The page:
4. Prioritize natural materials

When you’re shopping for clothing and home goods, you want to buy things that will last—but not forever. Natural materials like wool, cotton, and linen are biodegradable, which means they won’t linger in landfills for hundreds of years to come. According to the Organisation for Economic Co-operation and Development, synthetic materials (like nylon, polyester, etc.) shed microplastic fibers their whole life cycle: during their production, every time they are washed, and when they are discarded. While natural fabrics can still have a negative impact on the environment (dyeing cotton, for instance, is a historically water-intensive process), reducing the amount of synthetics you buy can help to cut down on microplastic waste. And if you buy clothing or home goods second hand that are made with natural fibers, even better.

5. Look for upcycled and handmade goods

Instagram image of up-cycled chains

Especially when it comes to holiday gifting, handmade gifts—even if you’re not the one who made them—stand out as something really special. When you buy gifts online from shops that repurpose items, like Californian jewelry store Upcycled Works, you help a creator give old items a new life (and support an independent maker in the process). Buying handmade items—like candles or personal care products like lotions and body butters—helps you support small, sustainable businesses, while also proving your impressive gift-giving skills.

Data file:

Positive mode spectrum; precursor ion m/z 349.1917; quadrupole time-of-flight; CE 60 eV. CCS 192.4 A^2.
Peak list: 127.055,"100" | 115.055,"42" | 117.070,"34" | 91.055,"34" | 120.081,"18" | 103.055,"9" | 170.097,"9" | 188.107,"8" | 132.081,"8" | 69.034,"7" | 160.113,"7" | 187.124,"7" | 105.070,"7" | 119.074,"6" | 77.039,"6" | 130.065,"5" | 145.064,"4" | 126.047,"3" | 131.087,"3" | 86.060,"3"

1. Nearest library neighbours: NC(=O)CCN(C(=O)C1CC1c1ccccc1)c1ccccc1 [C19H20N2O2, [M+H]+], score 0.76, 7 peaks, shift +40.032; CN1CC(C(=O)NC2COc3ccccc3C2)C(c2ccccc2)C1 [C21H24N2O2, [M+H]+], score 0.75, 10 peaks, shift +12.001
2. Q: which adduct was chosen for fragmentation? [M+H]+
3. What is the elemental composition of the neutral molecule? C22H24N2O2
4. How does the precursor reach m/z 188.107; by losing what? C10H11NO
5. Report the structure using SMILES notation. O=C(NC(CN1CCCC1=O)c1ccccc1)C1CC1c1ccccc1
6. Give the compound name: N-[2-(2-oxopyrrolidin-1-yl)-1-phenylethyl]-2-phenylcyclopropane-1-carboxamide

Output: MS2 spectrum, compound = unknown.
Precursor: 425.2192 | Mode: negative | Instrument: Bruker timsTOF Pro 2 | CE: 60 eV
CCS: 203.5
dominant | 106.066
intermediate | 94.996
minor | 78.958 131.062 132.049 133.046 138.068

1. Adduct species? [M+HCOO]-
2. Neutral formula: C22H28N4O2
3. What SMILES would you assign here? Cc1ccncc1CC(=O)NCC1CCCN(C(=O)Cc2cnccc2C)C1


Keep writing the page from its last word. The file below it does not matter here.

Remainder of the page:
6. Invest in items with a long lifespan

Ultimately, the most important part of “reduce, reuse, and recycle,” is the “reduce” part—by thinking critically about your purchases, you’ll end up buying things that will actually have a long lifespan, instead of heading for the trash after just a few uses (according to the Environmental Protection Agency, 17 million tons of textiles alone go to landfills each year). While you don’t have to have a capsule wardrobe—let’s face it, minimalism isn’t for everyone—really think over each purchase and how much you’ll use it. Take some time to define what you really love, and avoid shopping for gifts that may feel overly gimmicky or trendy. The best kinds of purchases are the ones that will actually be used. 

 

When you consciously shop more sustainably, remember that perfect is the enemy of good; small changes to your shopping habits can amount to a big difference. So, as you do your holiday gift-buying—and continue shopping online through the new year—take sustainability step-by-step. Before you know it, it will become a lifestyle.

Jesse Golden Linktree Profile